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The French sculptor Auguste Rodin (1840-1917) gained his first fame – really, notoriety – when he exhibited a plaster sculpture, “The Age of Bronze,” showing a standing man, fully nude, originally holding a spear (later removed by the artist). The statue was so lifelike, in its pose and detail, that the artist was accused of taking the cast directly from a human body: copying, not sculpting the form.
Rodin eventually convinced his critics that the work was, in fact, original. He became one of the most successful French artists of the day, with numerous public commissions and his own thriving studio filled with assistants to execute his creations.
For Rodin, his models – a street-sweeper, circus performer, soldier and dancers among them – enabled his “infinite worship of the nude.” Visitors to the VMFA’s current special exhibition, Rodin: Evolution of a Genius, get to see this fascination up close.
While some parents might be concerned that the vivid displays of the human body are – well – too vivid, it’s easy to shift focus away from body parts and onto the emotions that Rodin depicted.
In Rodin’s version of “The Scream,” we get a head – no body – with an open mouth and contorted face. The emotion is palpable.
Not far away, a small plaster figure (which returns in larger bronze form later in the exhibition) is a “Despairing Adolescent.” You can almost hear the wail of protest.
The exhibition’s theme of evolution is well-executed and offers plenty of talking points. Both the audio tours and the object panels note how Rodin re-used and re-fashioned his works. Figures are found in multiple locations and in various sizes. His most famous sculpture, “The Thinker,” came from “The Gates of Hell” – a much larger piece that was originally commissioned by the French government but was never displayed in its entirety publicly. Visitors see “The Thinker” in an image of the Gates in the first gallery, and then stand in the shadow of a much larger version in a later gallery. In the same room, one of “The Thinker”’s feet is enlarged and sits atop its own decorative pedestal. Same figure, different sizes, different settings.
The exhibition offers some surprises. The third gallery showcases small, ancient vessels (Egyptian, Greek, Roman, etc.) in which small figures – or parts of figures – have been placed. The juxtapositions are whimsical and unexpected. A subsequent gallery is filled with back-lit photos from Rodin’s studio, and there’s even a film showing the artist at work.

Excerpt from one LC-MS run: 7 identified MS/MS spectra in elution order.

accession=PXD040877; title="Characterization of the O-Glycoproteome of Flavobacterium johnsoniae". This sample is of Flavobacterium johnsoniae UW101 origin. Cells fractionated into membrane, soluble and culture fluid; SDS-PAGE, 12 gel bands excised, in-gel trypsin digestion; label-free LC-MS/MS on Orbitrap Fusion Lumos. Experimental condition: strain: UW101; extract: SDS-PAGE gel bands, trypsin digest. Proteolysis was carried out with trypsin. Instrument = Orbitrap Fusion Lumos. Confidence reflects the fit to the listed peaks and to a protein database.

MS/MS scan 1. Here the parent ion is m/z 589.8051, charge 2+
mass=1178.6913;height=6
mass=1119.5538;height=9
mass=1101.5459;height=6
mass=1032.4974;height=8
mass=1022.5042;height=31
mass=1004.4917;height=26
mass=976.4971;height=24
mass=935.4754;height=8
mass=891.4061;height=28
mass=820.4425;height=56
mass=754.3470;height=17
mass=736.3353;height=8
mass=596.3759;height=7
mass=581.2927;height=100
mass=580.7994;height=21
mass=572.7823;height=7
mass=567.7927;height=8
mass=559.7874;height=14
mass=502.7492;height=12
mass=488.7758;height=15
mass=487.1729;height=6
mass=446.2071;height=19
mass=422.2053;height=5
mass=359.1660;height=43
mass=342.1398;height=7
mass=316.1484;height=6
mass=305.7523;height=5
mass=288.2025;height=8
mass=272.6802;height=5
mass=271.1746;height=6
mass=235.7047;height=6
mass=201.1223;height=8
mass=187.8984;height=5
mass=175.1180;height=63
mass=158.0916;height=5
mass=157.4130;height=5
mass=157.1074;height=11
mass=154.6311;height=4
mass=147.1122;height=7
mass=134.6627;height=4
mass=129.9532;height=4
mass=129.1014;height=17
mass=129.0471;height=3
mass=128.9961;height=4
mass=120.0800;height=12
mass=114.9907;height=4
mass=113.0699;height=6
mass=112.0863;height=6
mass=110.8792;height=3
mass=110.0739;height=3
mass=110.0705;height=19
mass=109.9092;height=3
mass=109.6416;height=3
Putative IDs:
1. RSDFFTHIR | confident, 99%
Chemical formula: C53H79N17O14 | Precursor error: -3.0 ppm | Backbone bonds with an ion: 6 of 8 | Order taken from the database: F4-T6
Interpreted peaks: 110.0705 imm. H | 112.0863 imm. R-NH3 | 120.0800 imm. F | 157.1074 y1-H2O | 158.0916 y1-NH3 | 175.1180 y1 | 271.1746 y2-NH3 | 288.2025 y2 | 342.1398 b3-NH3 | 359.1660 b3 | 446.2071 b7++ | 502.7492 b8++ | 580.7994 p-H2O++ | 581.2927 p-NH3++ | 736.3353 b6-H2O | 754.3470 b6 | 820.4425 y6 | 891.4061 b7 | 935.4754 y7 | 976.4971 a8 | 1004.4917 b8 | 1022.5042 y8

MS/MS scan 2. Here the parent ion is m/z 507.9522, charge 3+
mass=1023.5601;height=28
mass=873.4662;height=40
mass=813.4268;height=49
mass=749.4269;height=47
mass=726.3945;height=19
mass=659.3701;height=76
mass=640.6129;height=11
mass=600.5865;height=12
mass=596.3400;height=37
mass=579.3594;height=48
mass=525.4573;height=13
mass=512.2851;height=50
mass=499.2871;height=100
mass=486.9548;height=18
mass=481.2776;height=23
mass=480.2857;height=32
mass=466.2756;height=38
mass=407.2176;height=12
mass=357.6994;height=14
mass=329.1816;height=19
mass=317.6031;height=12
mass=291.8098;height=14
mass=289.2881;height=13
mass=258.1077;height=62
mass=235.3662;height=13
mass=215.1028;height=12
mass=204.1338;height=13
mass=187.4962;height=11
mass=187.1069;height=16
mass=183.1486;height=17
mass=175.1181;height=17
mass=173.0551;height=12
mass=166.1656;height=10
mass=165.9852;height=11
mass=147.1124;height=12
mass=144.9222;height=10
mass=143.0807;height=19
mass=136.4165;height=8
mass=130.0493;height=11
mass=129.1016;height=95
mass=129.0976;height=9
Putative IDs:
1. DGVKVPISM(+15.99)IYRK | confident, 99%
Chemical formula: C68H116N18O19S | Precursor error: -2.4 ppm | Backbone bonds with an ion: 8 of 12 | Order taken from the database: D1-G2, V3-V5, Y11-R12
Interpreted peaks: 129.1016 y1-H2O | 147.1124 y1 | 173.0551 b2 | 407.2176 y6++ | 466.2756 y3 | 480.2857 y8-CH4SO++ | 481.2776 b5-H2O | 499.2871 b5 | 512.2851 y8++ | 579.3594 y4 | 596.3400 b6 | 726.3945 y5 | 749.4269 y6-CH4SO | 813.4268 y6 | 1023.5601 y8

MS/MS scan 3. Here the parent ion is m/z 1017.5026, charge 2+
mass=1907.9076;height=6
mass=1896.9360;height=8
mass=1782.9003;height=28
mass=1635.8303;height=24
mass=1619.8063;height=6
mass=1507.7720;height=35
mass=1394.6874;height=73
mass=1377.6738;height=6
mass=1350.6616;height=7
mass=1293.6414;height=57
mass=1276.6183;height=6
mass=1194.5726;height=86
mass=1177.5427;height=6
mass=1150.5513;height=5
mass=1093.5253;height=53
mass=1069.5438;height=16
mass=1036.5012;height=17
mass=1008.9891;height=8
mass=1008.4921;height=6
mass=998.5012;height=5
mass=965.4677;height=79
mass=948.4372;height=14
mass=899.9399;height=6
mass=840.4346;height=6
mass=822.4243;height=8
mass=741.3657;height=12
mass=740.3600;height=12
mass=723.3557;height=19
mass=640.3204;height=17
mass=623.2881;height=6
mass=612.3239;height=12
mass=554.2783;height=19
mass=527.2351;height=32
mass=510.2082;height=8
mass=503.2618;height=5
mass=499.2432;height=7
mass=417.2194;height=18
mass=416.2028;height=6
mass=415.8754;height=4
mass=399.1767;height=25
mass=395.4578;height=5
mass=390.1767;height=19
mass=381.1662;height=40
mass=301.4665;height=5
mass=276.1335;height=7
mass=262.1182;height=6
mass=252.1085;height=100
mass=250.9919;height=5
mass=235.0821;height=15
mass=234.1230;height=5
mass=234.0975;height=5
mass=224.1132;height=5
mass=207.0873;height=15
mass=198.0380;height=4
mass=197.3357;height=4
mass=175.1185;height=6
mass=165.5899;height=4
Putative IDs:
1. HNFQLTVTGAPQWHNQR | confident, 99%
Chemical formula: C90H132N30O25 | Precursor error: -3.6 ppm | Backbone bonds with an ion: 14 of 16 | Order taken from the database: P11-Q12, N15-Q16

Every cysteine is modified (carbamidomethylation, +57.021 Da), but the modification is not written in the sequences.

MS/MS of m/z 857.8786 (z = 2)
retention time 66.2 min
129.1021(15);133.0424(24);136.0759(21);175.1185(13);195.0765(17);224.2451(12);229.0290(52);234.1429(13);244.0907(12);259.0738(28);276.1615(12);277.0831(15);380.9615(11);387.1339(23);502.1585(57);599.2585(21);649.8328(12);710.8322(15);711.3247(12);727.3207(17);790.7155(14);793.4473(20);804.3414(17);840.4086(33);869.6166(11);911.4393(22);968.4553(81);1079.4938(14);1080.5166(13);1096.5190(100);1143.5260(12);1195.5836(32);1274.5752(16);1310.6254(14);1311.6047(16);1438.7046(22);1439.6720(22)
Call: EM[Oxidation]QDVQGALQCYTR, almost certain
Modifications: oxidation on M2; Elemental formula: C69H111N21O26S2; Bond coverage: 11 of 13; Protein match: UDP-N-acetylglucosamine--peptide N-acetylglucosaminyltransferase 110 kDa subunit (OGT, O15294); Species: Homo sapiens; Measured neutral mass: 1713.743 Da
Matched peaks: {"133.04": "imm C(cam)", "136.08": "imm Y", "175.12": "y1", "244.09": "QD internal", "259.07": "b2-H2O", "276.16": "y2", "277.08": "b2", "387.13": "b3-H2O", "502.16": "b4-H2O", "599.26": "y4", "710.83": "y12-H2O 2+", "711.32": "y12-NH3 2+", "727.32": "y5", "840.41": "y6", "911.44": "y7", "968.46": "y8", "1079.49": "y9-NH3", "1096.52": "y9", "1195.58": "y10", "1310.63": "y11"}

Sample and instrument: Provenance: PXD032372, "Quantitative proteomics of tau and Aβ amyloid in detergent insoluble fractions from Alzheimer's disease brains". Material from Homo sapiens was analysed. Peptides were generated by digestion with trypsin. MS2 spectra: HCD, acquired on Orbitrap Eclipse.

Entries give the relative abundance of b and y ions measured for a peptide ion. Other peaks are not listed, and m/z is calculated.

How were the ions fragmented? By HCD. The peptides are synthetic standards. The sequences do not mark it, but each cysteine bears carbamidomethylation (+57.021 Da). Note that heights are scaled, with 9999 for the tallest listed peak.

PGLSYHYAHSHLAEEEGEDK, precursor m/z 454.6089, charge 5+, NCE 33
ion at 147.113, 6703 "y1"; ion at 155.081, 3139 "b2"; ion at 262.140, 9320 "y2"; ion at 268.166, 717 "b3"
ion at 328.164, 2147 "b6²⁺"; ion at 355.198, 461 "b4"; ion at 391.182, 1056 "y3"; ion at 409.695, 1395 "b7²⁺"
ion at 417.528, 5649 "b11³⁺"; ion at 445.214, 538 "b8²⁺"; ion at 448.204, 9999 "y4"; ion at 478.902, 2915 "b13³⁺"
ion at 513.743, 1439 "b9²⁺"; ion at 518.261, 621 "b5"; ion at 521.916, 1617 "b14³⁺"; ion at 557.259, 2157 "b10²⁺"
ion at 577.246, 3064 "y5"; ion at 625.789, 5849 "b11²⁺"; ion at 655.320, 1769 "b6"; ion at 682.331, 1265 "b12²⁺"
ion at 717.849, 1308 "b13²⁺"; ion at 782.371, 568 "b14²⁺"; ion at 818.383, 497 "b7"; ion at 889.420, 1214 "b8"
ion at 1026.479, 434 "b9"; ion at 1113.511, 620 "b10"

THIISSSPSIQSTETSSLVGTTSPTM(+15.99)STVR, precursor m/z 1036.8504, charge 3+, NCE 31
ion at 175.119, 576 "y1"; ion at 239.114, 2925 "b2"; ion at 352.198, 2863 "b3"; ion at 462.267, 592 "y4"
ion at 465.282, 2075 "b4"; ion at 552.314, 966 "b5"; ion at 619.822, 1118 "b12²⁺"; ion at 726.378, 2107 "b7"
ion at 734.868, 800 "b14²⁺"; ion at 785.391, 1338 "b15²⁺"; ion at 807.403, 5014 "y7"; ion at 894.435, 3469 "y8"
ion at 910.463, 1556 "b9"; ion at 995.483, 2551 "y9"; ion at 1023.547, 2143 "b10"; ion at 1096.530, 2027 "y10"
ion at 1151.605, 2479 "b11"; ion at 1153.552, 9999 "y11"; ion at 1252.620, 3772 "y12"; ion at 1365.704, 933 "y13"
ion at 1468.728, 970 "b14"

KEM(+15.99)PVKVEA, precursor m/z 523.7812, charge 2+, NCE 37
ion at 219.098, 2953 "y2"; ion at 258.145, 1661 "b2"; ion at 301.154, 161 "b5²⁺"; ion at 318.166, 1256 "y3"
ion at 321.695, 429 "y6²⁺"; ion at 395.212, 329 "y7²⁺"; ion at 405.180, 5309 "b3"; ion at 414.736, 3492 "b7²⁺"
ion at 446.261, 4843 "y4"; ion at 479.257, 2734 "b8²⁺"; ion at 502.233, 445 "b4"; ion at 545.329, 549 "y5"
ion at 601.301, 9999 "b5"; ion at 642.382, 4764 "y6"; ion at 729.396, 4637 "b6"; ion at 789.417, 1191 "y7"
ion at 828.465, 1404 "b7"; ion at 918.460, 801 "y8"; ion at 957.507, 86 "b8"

The final gallery is a feast for the eyes with several massive sculptures on display, including one of the figures from “The Three Shades” and three of “The Burghers of Calais,” a sculpture that includes six figures in full form.
A video installation in the VMFA’s Lewis Focus Gallery shows a contemporary interpretation of “The Burghers of Calais” with living models in Vancouver. Families interested in engaging their kids in the process more fully will also enjoy access to the sculptors in residence, working in the atrium, November 20, 2015 through March 13, 2016 (except for Christmas and New Year’s Day) Sundays, 11 am to 1 pm; Wednesdays, 10 am to noon; and Fridays, 5 pm to 7 pm. Guests of all ages are invited to take a picture with a selfie-ready Thinker, also in the atrium. Tweet or post on Instagram using #VMFARodin to share your good taste in recreation.
With the holidays, and cooler weather, upon us, the VMFA is a great destination for multi-generational excursions. The museum is open 365 days a year. General collections are free to view, while special exhibitions are free to members (who also enjoy free parking in the museum deck).
Rodin: Evolution of a Genius is on display through March 13, 2016, and is organized by the Montreal Museum of Fine Arts and the Musée Rodin, Paris. The presenting sponsor for the exhibition is Altria Group. Tickets are free for members; $15 for adults; $12 for seniors (65 and older) and groups of 10 or more; $10 for youth 7-17 and students with current school ID. Four free audio tours are available for download or via streaming (general and family versions in English and French). Audio wands in English are available for $5.